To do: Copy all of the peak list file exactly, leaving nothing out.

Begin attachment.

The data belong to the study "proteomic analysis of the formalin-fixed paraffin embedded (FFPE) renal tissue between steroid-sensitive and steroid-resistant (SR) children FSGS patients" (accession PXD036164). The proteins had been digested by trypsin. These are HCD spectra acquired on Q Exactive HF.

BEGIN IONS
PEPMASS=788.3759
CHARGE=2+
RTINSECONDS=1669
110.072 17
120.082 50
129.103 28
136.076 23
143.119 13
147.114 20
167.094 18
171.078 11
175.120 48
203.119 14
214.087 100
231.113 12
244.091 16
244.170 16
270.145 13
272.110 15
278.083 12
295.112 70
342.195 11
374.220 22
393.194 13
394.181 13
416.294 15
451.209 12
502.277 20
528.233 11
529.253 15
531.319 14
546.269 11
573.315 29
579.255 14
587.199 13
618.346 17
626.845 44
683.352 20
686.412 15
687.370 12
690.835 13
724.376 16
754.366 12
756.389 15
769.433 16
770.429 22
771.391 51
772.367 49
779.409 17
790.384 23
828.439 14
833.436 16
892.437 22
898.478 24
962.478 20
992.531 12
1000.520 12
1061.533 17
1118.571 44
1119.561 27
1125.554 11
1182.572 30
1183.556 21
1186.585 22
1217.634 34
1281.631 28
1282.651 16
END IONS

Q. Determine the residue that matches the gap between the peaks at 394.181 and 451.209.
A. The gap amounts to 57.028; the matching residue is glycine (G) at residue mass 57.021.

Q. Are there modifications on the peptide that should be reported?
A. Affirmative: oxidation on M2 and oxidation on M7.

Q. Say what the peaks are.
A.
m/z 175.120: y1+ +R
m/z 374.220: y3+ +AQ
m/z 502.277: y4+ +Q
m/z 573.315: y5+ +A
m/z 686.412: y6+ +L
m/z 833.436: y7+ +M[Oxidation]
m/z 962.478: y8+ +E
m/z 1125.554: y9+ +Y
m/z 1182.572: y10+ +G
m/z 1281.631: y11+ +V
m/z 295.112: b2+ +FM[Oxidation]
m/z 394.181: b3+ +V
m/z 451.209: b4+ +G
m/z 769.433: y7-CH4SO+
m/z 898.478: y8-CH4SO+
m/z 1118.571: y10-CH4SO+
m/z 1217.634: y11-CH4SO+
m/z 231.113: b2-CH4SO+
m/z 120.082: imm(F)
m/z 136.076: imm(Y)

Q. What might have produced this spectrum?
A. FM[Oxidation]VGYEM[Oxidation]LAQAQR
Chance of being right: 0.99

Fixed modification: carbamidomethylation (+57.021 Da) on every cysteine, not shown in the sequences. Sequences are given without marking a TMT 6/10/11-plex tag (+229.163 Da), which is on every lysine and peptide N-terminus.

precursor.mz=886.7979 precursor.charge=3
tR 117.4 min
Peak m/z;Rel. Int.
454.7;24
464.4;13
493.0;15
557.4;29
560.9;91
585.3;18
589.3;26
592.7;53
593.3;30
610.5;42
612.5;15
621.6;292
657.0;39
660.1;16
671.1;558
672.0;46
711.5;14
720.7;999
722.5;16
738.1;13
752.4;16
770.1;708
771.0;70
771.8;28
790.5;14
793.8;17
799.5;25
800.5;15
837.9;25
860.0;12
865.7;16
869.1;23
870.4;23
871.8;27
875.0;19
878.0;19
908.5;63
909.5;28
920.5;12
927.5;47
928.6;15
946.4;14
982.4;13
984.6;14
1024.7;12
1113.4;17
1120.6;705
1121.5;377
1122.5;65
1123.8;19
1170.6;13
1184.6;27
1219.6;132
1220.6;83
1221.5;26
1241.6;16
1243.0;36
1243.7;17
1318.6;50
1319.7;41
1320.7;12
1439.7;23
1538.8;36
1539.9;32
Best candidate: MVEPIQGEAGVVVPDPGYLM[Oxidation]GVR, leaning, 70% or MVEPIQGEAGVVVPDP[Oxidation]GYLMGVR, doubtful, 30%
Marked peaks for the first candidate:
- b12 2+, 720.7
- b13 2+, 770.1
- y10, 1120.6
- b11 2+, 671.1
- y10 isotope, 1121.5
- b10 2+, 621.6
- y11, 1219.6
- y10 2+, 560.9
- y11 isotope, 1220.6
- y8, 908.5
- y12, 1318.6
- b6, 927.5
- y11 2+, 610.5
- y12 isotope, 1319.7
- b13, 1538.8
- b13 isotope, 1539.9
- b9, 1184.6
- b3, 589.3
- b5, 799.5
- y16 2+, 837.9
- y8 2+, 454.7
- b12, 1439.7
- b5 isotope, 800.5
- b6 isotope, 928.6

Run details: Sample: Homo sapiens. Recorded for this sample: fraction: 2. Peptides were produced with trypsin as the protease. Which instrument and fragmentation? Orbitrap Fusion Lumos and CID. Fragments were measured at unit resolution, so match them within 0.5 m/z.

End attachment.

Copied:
The data belong to the study "proteomic analysis of the formalin-fixed paraffin embedded (FFPE) renal tissue between steroid-sensitive and steroid-resistant (SR) children FSGS patients" (accession PXD036164). The proteins had been digested by trypsin. These are HCD spectra acquired on Q Exactive HF.

BEGIN IONS
PEPMASS=788.3759
CHARGE=2+
RTINSECONDS=1669
110.072 17
120.082 50
129.103 28
136.076 23
143.119 13
147.114 20
167.094 18
171.078 11
175.120 48
203.119 14
214.087 100
231.113 12
244.091 16
244.170 16
270.145 13
272.110 15
278.083 12
295.112 70
342.195 11
374.220 22
393.194 13
394.181 13
416.294 15
451.209 12
502.277 20
528.233 11
529.253 15
531.319 14
546.269 11
573.315 29
579.255 14
587.199 13
618.346 17
626.845 44
683.352 20
686.412 15
687.370 12
690.835 13
724.376 16
754.366 12
756.389 15
769.433 16
770.429 22
771.391 51
772.367 49
779.409 17
790.384 23
828.439 14
833.436 16
892.437 22
898.478 24
962.478 20
992.531 12
1000.520 12
1061.533 17
1118.571 44
1119.561 27
1125.554 11
1182.572 30
1183.556 21
1186.585 22
1217.634 34
1281.631 28
1282.651 16
END IONS

Q. Determine the residue that matches the gap between the peaks at 394.181 and 451.209.
A. The gap amounts to 57.028; the matching residue is glycine (G) at residue mass 57.021.

Q. Are there modifications on the peptide that should be reported?
A. Affirmative: oxidation on M2 and oxidation on M7.

Q. Say what the peaks are.
A.
m/z 175.120: y1+ +R
m/z 374.220: y3+ +AQ
m/z 502.277: y4+ +Q
m/z 573.315: y5+ +A
m/z 686.412: y6+ +L
m/z 833.436: y7+ +M[Oxidation]
m/z 962.478: y8+ +E
m/z 1125.554: y9+ +Y
m/z 1182.572: y10+ +G
m/z 1281.631: y11+ +V
m/z 295.112: b2+ +FM[Oxidation]
m/z 394.181: b3+ +V
m/z 451.209: b4+ +G
m/z 769.433: y7-CH4SO+
m/z 898.478: y8-CH4SO+
m/z 1118.571: y10-CH4SO+
m/z 1217.634: y11-CH4SO+
m/z 231.113: b2-CH4SO+
m/z 120.082: imm(F)
m/z 136.076: imm(Y)

Q. What might have produced this spectrum?
A. FM[Oxidation]VGYEM[Oxidation]LAQAQR
Chance of being right: 0.99

Fixed modification: carbamidomethylation (+57.021 Da) on every cysteine, not shown in the sequences. Sequences are given without marking a TMT 6/10/11-plex tag (+229.163 Da), which is on every lysine and peptide N-terminus.

precursor.mz=886.7979 precursor.charge=3
tR 117.4 min
Peak m/z;Rel. Int.
454.7;24
464.4;13
493.0;15
557.4;29
560.9;91
585.3;18
589.3;26
592.7;53
593.3;30
610.5;42
612.5;15
621.6;292
657.0;39
660.1;16
671.1;558
672.0;46
711.5;14
720.7;999
722.5;16
738.1;13
752.4;16
770.1;708
771.0;70
771.8;28
790.5;14
793.8;17
799.5;25
800.5;15
837.9;25
860.0;12
865.7;16
869.1;23
870.4;23
871.8;27
875.0;19
878.0;19
908.5;63
909.5;28
920.5;12
927.5;47
928.6;15
946.4;14
982.4;13
984.6;14
1024.7;12
1113.4;17
1120.6;705
1121.5;377
1122.5;65
1123.8;19
1170.6;13
1184.6;27
1219.6;132
1220.6;83
1221.5;26
1241.6;16
1243.0;36
1243.7;17
1318.6;50
1319.7;41
1320.7;12
1439.7;23
1538.8;36
1539.9;32
Best candidate: MVEPIQGEAGVVVPDPGYLM[Oxidation]GVR, leaning, 70% or MVEPIQGEAGVVVPDP[Oxidation]GYLMGVR, doubtful, 30%
Marked peaks for the first candidate:
- b12 2+, 720.7
- b13 2+, 770.1
- y10, 1120.6
- b11 2+, 671.1
- y10 isotope, 1121.5
- b10 2+, 621.6
- y11, 1219.6
- y10 2+, 560.9
- y11 isotope, 1220.6
- y8, 908.5
- y12, 1318.6
- b6, 927.5
- y11 2+, 610.5
- y12 isotope, 1319.7
- b13, 1538.8
- b13 isotope, 1539.9
- b9, 1184.6
- b3, 589.3
- b5, 799.5
- y16 2+, 837.9
- y8 2+, 454.7
- b12, 1439.7
- b5 isotope, 800.5
- b6 isotope, 928.6

Run details: Sample: Homo sapiens. Recorded for this sample: fraction: 2. Peptides were produced with trypsin as the protease. Which instrument and fragmentation? Orbitrap Fusion Lumos and CID. Fragments were measured at unit resolution, so match them within 0.5 m/z.